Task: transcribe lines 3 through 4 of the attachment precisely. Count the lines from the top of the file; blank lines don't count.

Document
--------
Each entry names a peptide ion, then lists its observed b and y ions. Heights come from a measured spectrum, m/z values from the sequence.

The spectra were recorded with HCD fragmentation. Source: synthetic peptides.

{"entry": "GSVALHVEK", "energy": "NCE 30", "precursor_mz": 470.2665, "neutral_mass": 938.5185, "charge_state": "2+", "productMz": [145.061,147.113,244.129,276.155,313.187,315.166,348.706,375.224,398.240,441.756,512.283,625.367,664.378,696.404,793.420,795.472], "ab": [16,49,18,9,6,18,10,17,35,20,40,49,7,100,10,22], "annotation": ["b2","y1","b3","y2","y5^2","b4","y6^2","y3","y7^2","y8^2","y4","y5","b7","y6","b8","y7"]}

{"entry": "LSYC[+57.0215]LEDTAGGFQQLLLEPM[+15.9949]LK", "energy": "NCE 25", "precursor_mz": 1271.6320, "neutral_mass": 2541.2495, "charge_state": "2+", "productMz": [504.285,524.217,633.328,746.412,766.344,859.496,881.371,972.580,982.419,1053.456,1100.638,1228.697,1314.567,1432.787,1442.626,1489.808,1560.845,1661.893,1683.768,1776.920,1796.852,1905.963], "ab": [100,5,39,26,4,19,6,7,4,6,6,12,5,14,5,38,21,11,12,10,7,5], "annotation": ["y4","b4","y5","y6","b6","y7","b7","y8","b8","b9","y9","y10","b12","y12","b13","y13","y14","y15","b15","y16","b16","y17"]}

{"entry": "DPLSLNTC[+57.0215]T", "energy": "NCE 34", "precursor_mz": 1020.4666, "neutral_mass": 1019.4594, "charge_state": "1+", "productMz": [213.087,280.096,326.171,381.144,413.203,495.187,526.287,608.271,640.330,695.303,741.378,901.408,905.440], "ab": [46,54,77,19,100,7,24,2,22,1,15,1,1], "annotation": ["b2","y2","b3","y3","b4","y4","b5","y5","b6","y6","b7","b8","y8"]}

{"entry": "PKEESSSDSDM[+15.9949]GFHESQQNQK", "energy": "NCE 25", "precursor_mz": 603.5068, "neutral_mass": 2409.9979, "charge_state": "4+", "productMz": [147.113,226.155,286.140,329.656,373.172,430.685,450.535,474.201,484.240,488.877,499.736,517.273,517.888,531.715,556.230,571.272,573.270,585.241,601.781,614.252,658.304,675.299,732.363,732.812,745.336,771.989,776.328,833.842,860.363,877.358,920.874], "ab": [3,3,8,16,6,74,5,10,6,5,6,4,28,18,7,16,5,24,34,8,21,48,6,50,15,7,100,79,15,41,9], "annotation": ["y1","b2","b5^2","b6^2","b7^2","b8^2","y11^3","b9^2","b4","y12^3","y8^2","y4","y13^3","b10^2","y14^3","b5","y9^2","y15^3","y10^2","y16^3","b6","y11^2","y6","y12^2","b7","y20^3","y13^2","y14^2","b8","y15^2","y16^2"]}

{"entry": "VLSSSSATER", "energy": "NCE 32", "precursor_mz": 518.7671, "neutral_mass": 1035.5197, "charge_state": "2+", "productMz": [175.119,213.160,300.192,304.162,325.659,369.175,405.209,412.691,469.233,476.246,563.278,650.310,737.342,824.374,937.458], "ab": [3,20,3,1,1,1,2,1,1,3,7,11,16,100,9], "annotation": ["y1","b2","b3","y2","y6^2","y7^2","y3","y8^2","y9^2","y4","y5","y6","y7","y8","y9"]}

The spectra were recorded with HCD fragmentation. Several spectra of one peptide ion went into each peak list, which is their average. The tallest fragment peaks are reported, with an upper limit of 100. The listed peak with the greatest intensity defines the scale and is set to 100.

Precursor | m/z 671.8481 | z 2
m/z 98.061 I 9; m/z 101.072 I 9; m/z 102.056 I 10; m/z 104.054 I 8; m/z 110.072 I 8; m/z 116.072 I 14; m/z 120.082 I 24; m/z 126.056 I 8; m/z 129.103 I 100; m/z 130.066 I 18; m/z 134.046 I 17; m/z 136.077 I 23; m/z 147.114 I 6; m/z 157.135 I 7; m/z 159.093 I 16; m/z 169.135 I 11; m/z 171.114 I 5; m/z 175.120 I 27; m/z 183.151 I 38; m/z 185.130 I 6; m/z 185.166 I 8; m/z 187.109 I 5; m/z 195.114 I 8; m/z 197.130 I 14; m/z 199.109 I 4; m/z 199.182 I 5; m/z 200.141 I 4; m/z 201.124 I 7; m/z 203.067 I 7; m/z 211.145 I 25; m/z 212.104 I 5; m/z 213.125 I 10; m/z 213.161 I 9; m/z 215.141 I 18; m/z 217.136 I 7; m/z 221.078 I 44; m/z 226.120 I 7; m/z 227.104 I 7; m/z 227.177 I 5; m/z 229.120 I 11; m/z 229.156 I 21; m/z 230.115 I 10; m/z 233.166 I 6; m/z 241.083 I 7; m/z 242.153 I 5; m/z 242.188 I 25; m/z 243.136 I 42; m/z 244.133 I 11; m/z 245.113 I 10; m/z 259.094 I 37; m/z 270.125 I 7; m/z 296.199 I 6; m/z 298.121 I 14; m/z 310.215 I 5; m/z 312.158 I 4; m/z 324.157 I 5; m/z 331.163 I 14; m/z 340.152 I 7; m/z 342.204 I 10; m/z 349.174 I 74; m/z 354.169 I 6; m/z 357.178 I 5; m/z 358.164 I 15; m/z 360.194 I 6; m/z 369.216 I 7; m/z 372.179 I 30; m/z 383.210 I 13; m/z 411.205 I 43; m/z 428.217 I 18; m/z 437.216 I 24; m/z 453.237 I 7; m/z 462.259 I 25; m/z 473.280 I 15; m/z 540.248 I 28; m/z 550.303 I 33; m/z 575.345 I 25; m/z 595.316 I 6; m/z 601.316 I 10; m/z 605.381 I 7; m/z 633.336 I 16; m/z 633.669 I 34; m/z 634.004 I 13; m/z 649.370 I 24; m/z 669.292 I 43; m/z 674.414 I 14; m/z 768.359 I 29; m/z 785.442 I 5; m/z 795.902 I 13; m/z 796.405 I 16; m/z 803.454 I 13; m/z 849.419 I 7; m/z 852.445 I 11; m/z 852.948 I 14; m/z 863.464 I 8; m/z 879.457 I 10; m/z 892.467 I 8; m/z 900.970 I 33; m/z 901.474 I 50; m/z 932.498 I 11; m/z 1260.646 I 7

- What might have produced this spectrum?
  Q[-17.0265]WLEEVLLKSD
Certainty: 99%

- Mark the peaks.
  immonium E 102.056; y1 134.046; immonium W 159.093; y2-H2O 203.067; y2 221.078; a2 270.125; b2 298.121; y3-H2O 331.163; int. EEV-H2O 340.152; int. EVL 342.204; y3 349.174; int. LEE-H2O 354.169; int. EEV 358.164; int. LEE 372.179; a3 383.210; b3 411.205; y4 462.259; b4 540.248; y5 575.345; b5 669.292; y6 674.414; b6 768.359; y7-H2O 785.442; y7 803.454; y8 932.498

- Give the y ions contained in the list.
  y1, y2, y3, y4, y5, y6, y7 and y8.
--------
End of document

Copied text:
{"entry": "GSVALHVEK", "energy": "NCE 30", "precursor_mz": 470.2665, "neutral_mass": 938.5185, "charge_state": "2+", "productMz": [145.061,147.113,244.129,276.155,313.187,315.166,348.706,375.224,398.240,441.756,512.283,625.367,664.378,696.404,793.420,795.472], "ab": [16,49,18,9,6,18,10,17,35,20,40,49,7,100,10,22], "annotation": ["b2","y1","b3","y2","y5^2","b4","y6^2","y3","y7^2","y8^2","y4","y5","b7","y6","b8","y7"]}

{"entry": "LSYC[+57.0215]LEDTAGGFQQLLLEPM[+15.9949]LK", "energy": "NCE 25", "precursor_mz": 1271.6320, "neutral_mass": 2541.2495, "charge_state": "2+", "productMz": [504.285,524.217,633.328,746.412,766.344,859.496,881.371,972.580,982.419,1053.456,1100.638,1228.697,1314.567,1432.787,1442.626,1489.808,1560.845,1661.893,1683.768,1776.920,1796.852,1905.963], "ab": [100,5,39,26,4,19,6,7,4,6,6,12,5,14,5,38,21,11,12,10,7,5], "annotation": ["y4","b4","y5","y6","b6","y7","b7","y8","b8","b9","y9","y10","b12","y12","b13","y13","y14","y15","b15","y16","b16","y17"]}